At the Oscars: Soundscape outstanding in ‘The Long Goodbye’

The 12-minute British film is a masterclass in the use of sound, writes Ritwik Kaikini
Last Updated 18 February 2022, 17:53 IST

The live action short film can be an explorative medium in which narratives impact us deeply while deceiving space and time.

‘The Long Goodbye’ (2020), just nominated for the Oscars, is a 12-minute film created and directed by Aneil Karia and Riz Ahmed. It brings out the best in this lucid form of filmmaking.

As pointed out by Hasan Minaj, in an interview moderated by him, within eleven minutes, we are taken through multiple ‘tones’ of calm, chaos and rage in the day of a close-knit Pakistani family based in the UK.

The tones consolidate the technical and literary variables that make the mise-en-scene of a film. We get to see a variety of shot breakdowns, moving between multiple characters. Within a short time, the viewer is able to feel the rhythm of each character.

Riz Ahmed is busy teaching a child some dance moves and telling him ‘Don’t be scared!’. Some girls are busy preparing for a wedding ceremony, and a young couple is playing a game on the couch. Smiles are spreading, with the girls putting on mehendi and exchanging gossip. In the midst of all this, the grandfather is busy trying to catch riot scenes shown on a TV channel.

In terms of sound, the chaos of a cordial domestic chatter in the first tone of the film. The imprint is a language of love and community. Suddenly, a group of racist goons pull up in a van and we hear Riz Ahmed repeatedly saying, “They are rounding people up. Hide!”. The emphasis is on words like ‘rounding up’ and ‘it’s happening!’ The goons break in wielding guns and pull out each member of the family to the road. Confusion, delusion and haste follows. The tension of this scene is inflicted on us like a whiplash.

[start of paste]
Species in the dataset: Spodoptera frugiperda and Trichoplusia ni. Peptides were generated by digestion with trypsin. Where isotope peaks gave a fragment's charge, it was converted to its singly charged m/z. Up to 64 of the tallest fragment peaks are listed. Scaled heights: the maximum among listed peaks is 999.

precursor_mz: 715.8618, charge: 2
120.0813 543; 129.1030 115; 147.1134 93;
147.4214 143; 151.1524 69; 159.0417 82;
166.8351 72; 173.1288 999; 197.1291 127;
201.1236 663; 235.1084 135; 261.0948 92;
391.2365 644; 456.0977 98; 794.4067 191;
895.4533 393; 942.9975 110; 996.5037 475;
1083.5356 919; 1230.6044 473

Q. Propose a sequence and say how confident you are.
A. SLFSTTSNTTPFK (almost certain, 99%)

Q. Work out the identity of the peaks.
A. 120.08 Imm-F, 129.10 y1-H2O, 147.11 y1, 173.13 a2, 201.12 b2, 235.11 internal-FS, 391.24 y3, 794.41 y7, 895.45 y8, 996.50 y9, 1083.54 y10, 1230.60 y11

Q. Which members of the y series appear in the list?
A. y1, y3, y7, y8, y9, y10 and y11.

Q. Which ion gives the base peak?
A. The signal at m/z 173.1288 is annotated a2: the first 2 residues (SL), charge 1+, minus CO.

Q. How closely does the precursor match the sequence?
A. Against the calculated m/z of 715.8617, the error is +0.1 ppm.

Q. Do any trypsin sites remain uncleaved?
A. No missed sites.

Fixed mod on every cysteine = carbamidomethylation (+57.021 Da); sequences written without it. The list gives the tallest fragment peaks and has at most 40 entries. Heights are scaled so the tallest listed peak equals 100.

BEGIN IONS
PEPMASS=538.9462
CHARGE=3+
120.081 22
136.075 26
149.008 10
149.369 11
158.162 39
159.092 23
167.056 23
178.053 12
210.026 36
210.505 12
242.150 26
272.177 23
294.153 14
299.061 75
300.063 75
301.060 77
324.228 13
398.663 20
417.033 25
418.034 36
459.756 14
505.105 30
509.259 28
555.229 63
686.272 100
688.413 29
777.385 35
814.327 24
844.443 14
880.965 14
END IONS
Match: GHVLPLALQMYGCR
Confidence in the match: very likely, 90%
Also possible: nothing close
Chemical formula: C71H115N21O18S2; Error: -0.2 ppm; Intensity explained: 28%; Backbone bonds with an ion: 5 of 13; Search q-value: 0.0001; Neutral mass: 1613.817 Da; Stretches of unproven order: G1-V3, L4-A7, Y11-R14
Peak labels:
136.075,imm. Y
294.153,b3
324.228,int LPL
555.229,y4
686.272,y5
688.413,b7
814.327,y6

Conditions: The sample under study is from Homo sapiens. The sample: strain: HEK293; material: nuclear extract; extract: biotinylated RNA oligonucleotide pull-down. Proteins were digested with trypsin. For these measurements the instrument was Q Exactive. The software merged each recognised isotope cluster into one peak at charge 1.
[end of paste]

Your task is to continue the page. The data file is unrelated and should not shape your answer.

The family chatter dies out and a beat starts to creep in. This is a unique moment, with rap music being belted out and the camera shaking in tandem. No frame is steady. Peace is broken and disturbance dominates the tone sonically. The soundscape is panicky dialogue layered with the groovy ‘Fast Lava’ from Riz Ahmed’s most recent album, with the hook line ‘I’ll spit my truth and it’s brown’ ringing in the ear like a siren. The tone transitions from love to a fear of impending death.

The final scene embarks on a new form of experimental film poetry, where a wounded Riz Ahmed wakes up on the road, some of his dead relatives lying a few feet away, and he begins to spew out words like they are meant to leave his soul. A spoken word piece emerges, preaching what humanity deserves to be and where it should not be headed. We see the emergence of a hymn speaking out against racial hatred, stereotyping and colonial arrogance.

I was reminded of the film ‘Made in Britain’ (1982), where a rude skinhead (played by Tim Roth) with a swastika tattoo on his forehead goes around breaking the law, hurling racial abuse and stealing. Riz speaks out against the white supremacist skinheads who question migrants and even hurt or kill them. Pure spoken poetry works well in this section. The words stand out clearly and through the chaos emerges a voice of justified rage.

In a live action short film, the viewer has no time for acclimatisation. Time becomes secondary and space becomes primary. We are directly placed in the midst of an unfolding event. Sound and video can be used to engage, preach and liberate. This is achieved uniquely by Aniel Karia, who according to Riz, gave shape to his entire idea and translated it to the screen. The importance of respecting a migrant’s journey is strongly communicated through this carefully knit medium of poetry, action, rhythm and opinion.

Riz Ahmed and Aneil shape this narrative with a stirring flourish that underlines the values of acceptance, dignity and freedom.

(The author is a Bengaluru based journalist and music composer, with an expertise in philosophy of sound)

(Published 18 February 2022, 17:40 IST)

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